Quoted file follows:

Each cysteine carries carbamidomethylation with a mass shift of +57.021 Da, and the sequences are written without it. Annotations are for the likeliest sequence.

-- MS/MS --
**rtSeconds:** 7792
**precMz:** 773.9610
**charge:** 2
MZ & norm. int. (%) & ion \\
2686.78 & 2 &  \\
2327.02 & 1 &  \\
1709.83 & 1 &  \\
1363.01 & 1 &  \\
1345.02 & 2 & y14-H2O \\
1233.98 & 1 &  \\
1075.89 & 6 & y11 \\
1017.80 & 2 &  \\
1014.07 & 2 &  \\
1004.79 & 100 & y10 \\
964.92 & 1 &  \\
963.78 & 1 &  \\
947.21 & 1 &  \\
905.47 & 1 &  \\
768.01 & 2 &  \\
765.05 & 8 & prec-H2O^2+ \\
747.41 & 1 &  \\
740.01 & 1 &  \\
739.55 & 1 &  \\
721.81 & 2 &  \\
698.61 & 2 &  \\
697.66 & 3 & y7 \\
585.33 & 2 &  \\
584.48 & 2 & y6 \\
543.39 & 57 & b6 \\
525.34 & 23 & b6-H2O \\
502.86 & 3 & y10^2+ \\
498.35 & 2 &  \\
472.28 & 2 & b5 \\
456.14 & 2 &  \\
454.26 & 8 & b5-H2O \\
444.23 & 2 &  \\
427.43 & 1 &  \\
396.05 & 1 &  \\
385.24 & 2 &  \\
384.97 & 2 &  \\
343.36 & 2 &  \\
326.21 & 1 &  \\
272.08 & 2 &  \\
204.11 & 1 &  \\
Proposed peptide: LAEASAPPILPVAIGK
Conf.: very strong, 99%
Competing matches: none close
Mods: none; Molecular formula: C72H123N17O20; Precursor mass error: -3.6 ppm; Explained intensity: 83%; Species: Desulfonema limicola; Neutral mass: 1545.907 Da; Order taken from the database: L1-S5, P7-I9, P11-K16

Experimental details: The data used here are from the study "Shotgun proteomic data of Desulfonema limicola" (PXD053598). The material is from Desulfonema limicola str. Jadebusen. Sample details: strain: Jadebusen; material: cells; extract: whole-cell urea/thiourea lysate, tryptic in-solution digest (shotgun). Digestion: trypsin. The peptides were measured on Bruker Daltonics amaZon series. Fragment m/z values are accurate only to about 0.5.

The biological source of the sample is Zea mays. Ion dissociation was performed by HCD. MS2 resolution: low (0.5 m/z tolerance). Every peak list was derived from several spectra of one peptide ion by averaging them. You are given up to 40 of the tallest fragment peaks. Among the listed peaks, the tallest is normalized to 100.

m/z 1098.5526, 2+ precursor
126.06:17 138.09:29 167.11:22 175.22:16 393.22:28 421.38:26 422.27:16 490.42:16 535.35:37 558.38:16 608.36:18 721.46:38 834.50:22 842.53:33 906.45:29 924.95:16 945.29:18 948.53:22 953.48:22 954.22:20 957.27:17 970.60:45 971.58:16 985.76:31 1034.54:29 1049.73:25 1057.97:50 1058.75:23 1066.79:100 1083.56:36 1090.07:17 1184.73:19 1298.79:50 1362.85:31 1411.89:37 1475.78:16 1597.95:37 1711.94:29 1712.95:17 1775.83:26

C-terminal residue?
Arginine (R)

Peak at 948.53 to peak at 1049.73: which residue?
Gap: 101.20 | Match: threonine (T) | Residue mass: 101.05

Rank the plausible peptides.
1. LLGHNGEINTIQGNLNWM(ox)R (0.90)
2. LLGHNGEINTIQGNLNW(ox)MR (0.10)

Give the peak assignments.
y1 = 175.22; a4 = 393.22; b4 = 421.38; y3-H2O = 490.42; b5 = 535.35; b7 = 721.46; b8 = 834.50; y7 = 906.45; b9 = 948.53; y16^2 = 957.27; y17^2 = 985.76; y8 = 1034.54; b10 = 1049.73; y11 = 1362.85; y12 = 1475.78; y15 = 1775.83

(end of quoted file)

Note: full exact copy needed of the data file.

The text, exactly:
Each cysteine carries carbamidomethylation with a mass shift of +57.021 Da, and the sequences are written without it. Annotations are for the likeliest sequence.

-- MS/MS --
**rtSeconds:** 7792
**precMz:** 773.9610
**charge:** 2
MZ & norm. int. (%) & ion \\
2686.78 & 2 &  \\
2327.02 & 1 &  \\
1709.83 & 1 &  \\
1363.01 & 1 &  \\
1345.02 & 2 & y14-H2O \\
1233.98 & 1 &  \\
1075.89 & 6 & y11 \\
1017.80 & 2 &  \\
1014.07 & 2 &  \\
1004.79 & 100 & y10 \\
964.92 & 1 &  \\
963.78 & 1 &  \\
947.21 & 1 &  \\
905.47 & 1 &  \\
768.01 & 2 &  \\
765.05 & 8 & prec-H2O^2+ \\
747.41 & 1 &  \\
740.01 & 1 &  \\
739.55 & 1 &  \\
721.81 & 2 &  \\
698.61 & 2 &  \\
697.66 & 3 & y7 \\
585.33 & 2 &  \\
584.48 & 2 & y6 \\
543.39 & 57 & b6 \\
525.34 & 23 & b6-H2O \\
502.86 & 3 & y10^2+ \\
498.35 & 2 &  \\
472.28 & 2 & b5 \\
456.14 & 2 &  \\
454.26 & 8 & b5-H2O \\
444.23 & 2 &  \\
427.43 & 1 &  \\
396.05 & 1 &  \\
385.24 & 2 &  \\
384.97 & 2 &  \\
343.36 & 2 &  \\
326.21 & 1 &  \\
272.08 & 2 &  \\
204.11 & 1 &  \\
Proposed peptide: LAEASAPPILPVAIGK
Conf.: very strong, 99%
Competing matches: none close
Mods: none; Molecular formula: C72H123N17O20; Precursor mass error: -3.6 ppm; Explained intensity: 83%; Species: Desulfonema limicola; Neutral mass: 1545.907 Da; Order taken from the database: L1-S5, P7-I9, P11-K16

Experimental details: The data used here are from the study "Shotgun proteomic data of Desulfonema limicola" (PXD053598). The material is from Desulfonema limicola str. Jadebusen. Sample details: strain: Jadebusen; material: cells; extract: whole-cell urea/thiourea lysate, tryptic in-solution digest (shotgun). Digestion: trypsin. The peptides were measured on Bruker Daltonics amaZon series. Fragment m/z values are accurate only to about 0.5.

The biological source of the sample is Zea mays. Ion dissociation was performed by HCD. MS2 resolution: low (0.5 m/z tolerance). Every peak list was derived from several spectra of one peptide ion by averaging them. You are given up to 40 of the tallest fragment peaks. Among the listed peaks, the tallest is normalized to 100.

m/z 1098.5526, 2+ precursor
126.06:17 138.09:29 167.11:22 175.22:16 393.22:28 421.38:26 422.27:16 490.42:16 535.35:37 558.38:16 608.36:18 721.46:38 834.50:22 842.53:33 906.45:29 924.95:16 945.29:18 948.53:22 953.48:22 954.22:20 957.27:17 970.60:45 971.58:16 985.76:31 1034.54:29 1049.73:25 1057.97:50 1058.75:23 1066.79:100 1083.56:36 1090.07:17 1184.73:19 1298.79:50 1362.85:31 1411.89:37 1475.78:16 1597.95:37 1711.94:29 1712.95:17 1775.83:26

C-terminal residue?
Arginine (R)

Peak at 948.53 to peak at 1049.73: which residue?
Gap: 101.20 | Match: threonine (T) | Residue mass: 101.05

Rank the plausible peptides.
1. LLGHNGEINTIQGNLNWM(ox)R (0.90)
2. LLGHNGEINTIQGNLNW(ox)MR (0.10)

Give the peak assignments.
y1 = 175.22; a4 = 393.22; b4 = 421.38; y3-H2O = 490.42; b5 = 535.35; b7 = 721.46; b8 = 834.50; y7 = 906.45; b9 = 948.53; y16^2 = 957.27; y17^2 = 985.76; y8 = 1034.54; b10 = 1049.73; y11 = 1362.85; y12 = 1475.78; y15 = 1775.83